Utilizing your positioning, you can create your branding foundation, which includes messaging and a visual branding strategy. Developing brand assets, such as your logo, helps tie your business’s offerings together, but they offer limited meaning without developing messaging guidelines, so don’t skip any of these foundational steps.
Your audience, their needs, and your business’s unique positioning determine how you will develop your messaging guidelines.
Always start with your audience when developing messaging guidelines because who you serve determines how you will communicate with them. It’s likely that your audience is comprised of busy business owners and leaders, so part of your messaging guidelines may focus on being concise.
Does your audience understand your industry’s jargon? Or do they need to be informed on industry terms? Does your audience largely prefer a specific type of communication? If so, gear your guidelines to that format, such as phone, email, text, etc.
Once you know who you’re talking to, you need to understand their needs to effectively communicate with them. When you understand their needs as they relate to your services, business, and general business relationship, you will learn how to cater your messages specifically to them and their needs.
For example, a technology company that serves a tech-savvy audience knows they do not need to provide much guidance concerning their services. However, a technology company serving a less tech-savvy audience will need to include more guidance concerning their services.
When determining your audience’s needs, consider what they need in order to effectively get the most out of your services. Assume they don’t understand how your business works, what they may need to do, what to expect from you, or how your services work. (This is part of having good customer service.) Explain it to them.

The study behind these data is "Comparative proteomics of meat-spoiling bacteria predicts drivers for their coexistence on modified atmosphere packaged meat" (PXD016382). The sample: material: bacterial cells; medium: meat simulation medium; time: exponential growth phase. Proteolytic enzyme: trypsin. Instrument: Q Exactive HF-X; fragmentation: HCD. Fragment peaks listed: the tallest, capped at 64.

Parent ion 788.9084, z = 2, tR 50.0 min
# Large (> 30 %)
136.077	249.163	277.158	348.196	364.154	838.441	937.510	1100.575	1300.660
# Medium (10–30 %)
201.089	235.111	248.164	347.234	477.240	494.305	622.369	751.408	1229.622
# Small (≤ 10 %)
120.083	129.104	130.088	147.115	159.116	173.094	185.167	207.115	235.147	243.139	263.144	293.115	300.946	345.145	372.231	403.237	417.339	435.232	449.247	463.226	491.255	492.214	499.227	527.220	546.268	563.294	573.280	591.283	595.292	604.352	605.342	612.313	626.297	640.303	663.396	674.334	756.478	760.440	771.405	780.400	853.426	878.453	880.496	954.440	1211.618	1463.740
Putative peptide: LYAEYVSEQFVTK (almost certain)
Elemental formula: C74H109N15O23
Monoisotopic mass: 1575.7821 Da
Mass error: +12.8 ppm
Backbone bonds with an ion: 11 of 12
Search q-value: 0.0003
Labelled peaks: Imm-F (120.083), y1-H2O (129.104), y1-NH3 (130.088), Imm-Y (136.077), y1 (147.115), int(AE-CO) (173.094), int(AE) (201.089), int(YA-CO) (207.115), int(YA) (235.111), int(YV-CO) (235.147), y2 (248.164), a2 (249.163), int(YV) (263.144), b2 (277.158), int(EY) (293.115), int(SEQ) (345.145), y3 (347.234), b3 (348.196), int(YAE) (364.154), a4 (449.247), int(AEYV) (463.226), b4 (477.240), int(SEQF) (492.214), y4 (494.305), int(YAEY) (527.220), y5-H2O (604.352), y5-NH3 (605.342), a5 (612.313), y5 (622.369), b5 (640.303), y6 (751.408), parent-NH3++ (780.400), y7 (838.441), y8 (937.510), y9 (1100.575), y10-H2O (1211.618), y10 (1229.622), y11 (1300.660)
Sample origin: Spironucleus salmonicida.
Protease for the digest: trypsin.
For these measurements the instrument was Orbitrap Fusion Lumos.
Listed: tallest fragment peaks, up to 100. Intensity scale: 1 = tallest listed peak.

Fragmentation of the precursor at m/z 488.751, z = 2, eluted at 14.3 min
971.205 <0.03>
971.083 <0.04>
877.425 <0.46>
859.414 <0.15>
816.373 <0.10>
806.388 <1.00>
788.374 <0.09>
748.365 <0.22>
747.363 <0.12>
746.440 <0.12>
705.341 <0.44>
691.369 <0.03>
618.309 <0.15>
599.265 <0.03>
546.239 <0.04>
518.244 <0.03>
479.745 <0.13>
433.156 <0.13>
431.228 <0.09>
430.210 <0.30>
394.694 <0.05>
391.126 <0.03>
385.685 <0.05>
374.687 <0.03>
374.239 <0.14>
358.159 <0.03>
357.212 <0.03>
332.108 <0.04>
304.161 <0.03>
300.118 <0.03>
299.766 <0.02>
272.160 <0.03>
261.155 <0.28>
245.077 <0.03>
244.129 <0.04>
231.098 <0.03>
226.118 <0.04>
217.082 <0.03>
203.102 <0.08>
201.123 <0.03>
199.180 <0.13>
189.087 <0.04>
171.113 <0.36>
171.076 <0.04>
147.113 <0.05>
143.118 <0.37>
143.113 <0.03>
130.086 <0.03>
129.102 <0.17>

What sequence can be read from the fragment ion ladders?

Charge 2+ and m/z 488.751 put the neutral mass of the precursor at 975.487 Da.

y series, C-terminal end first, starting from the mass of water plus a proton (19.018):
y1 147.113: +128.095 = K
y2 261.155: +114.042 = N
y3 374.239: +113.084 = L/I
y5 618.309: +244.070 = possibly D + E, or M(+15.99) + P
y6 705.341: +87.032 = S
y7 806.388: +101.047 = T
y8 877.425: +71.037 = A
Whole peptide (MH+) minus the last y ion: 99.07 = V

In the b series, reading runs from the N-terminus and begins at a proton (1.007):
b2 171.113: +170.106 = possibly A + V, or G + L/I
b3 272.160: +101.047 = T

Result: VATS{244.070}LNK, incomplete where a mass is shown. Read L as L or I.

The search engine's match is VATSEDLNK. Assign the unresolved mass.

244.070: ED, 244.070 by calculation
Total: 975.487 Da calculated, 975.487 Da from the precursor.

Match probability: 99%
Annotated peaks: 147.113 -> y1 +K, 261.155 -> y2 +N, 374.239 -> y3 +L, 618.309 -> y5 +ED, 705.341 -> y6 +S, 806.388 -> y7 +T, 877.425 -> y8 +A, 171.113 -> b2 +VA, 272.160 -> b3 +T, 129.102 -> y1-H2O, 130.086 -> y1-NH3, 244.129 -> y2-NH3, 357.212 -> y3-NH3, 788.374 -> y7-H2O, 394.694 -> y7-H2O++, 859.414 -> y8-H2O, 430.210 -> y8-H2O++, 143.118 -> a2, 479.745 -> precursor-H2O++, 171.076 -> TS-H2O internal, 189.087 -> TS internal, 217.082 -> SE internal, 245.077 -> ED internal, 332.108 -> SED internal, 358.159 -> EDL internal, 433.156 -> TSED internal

Next, combine your audience and their needs with your unique positioning. Align your positioning with their needs to determine how you will speak to your audience. How can you reach out to them to meet their needs? What should you say and how should you say it?
The final step to developing your messaging guidelines is to understand your brand personality (see Brand Personality) and how you want to be perceived. To humanize your brand while still sounding professional, you need to determine the tone of your brand. Will you sound silly or serious? Formal or casual? Enthusiastic or apathetic? Authoritative or friendly? Choose 3 or 4 adjectives to describe your brand’s tone of voice.
If you serve multiple audience segments, it’s best to repeat this process for each segment. There may be some overlap in guidelines, but this will help guide your team in future marketing (and other business) projects. For businesses that serve very different audiences, this step is crucial to really connect with all of your audiences through messaging.
Depending on your services and your company culture, you will have a distinct brand personality, which will help you portray your business, services, and more to your audience through messaging. Your business’s brand personality is tied to the words you use, but it is also emotional. It’s important that your brand personality, messaging, and visual branding are cohesive – otherwise, your audience may be confused.